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A Miscellany of Malaysia
Malaysia is much like the rain that often falls there—soft, warm, and welcoming. A country of 24 million, Peninsular Malaysia is a compelling mélange of cultures and religions that have coexisted in relative harmony since the people staked out independence from British rule in 1957.
Kuala Lumpur, the capital city, has a population of two million and, according to my host, „two million cars.“
And this seems entirely plausible while one gingerly walks the streets of KL, as everyone calls the city. While I politely wait for traffic lights to change to green before crossing the street, the people of KL seem to rejoice in the prospect of ignoring such conventions in favor of dodging cars that hurtle towards them with equal enthusiasm.
Kuala Lumpur, literally meaning „muddy confluence,“ has the feeling of a boomtown and for good reason. It sprang from the ambitions of the Chinese immigrants who arrived at the Klang and Gombak rivers in 1857 to begin mining tin. Their influence remains strong with approximately 27 percent of Malaysia’s population being of Chinese descent.
A metropolis in every sense of the word, KL’s growth truly exploded with the discovery of offshore oil and gas. Today the city is a glittering global capital with the 88-story Petronas Towers to prove it. Until recently the tallest buildings in the world, these stainless steel skyscrapers, named after the national oil company, were built in 1998 at a cost of nearly US$2 billion.
With this startling growth and rapid accumulation of wealth, has arrived a vigorous discussion about what constitutes the Malaysian identity. Most of its citizens are Muslim (80 per cent), but there are also Taoists, Buddhists, Hindus and Christians. The indigenous Malay people are the dominate force in government, but the Chinese and Indian populations have been instrumental to Malaysia’s success.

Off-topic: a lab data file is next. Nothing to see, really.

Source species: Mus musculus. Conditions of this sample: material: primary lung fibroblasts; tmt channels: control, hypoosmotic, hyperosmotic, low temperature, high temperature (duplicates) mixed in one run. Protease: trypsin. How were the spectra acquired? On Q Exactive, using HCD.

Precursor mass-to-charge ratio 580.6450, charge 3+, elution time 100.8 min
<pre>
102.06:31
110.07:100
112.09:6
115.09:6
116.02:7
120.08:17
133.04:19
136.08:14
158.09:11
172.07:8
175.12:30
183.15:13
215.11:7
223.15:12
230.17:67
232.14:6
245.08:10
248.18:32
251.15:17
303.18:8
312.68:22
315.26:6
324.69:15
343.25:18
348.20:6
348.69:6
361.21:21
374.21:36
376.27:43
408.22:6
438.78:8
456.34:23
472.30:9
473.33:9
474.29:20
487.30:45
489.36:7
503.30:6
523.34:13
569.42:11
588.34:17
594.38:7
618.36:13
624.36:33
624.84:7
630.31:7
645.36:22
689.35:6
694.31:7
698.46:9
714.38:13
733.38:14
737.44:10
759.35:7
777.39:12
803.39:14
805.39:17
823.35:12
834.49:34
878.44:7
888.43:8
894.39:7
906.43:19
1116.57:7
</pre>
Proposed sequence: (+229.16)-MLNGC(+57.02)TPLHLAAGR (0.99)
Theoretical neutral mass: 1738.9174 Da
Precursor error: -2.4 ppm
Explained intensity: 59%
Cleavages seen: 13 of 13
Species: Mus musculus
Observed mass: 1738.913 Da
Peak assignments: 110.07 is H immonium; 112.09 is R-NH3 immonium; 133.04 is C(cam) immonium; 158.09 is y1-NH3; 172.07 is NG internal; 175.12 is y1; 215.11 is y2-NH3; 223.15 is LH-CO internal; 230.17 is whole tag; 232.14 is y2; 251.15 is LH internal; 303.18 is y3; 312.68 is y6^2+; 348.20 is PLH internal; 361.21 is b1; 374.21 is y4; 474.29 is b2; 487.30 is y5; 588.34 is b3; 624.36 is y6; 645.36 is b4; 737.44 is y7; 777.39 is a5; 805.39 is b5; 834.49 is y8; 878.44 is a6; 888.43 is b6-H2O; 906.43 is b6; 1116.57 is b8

„Truly Asian“ is the tag line used by the government to describe the country, but in KL it often seems to hang in the air as more of a question than a declarative statement. The streets of KL are a complicated stew of cultures. In the shadow of the Petronas Towers, a vendor sells coconut drinks, and just steps away, non-fat lattés are being sipped at a Starbucks.
In a matter of three decades, Malaysia has transformed itself from a farming/fishing economy to a nation of high finance fueled by a sweepstakes of petrol dollars.
There’s little doubt the capital city has an excitement and character all of its own, yet in order to discover the true essence of this beautiful country, you must leave the hustle and bustle of KL and strike out into the rural areas. My choice was the northeast coast of Malaysia. I took a one-hour flight from KL to the state of Terengganu where I walked out onto the tarmac of this simple airport and into a laid-back lifestyle.
While KL is about shopping, street life and shiny buildings, Terengganu is a gentle place where passersby greet you with a warm smile and a quick hello. Kuala Terengganu (the capital of the province) has also grown due to oil money but has managed to retain its rural roots with fishing still making up an important part of the local economy. The people of Terengganu are mostly the indigenous Malay, and they have an infectious spirit that’s difficult to resist.
I found myself in Terengganu during the monsoon season (November to February) but it did not dampen my appreciation for this seductive slice of Malaysia. Where I had envisioned torrents of water pounding down, instead I found welcome rain showers that helped offset the effects of the humidity that seems to hover at a constant 90 per cent.
I arrived in Terengganu to watch a sailing race aptly called the Monsoon Cup, but rather than remaining fixed on the regatta I was captivated by the colorful wardrobe of the women who congregated at The Terengganu Heritage Bay Club.
They stood on the shore facing the South China Sea, which was being churned up by the wind as some of the best sailors in the world faced off against each other in a competition to capture a sailboat trophy constructed from gold and silver. It was a remarkable scene that fused together the sea with the people whose ancestors have lived near here for millennia.
The Monsoon Cup is one way the Malaysian government hopes to bring more tourism to this relatively isolated part of the country. They needn’t worry as the area’s islands, snorkeling and deep sea fishing will draw those who are willing to forgive a lack of tourist infrastructure in favor of being immersed in a part of the world where a deep connection and respect for the sea and land is obvious.
A sign outside of Kuala Terengganu reads jumpa lagi—“See you again.“ I hope so.
(The Epoch Times)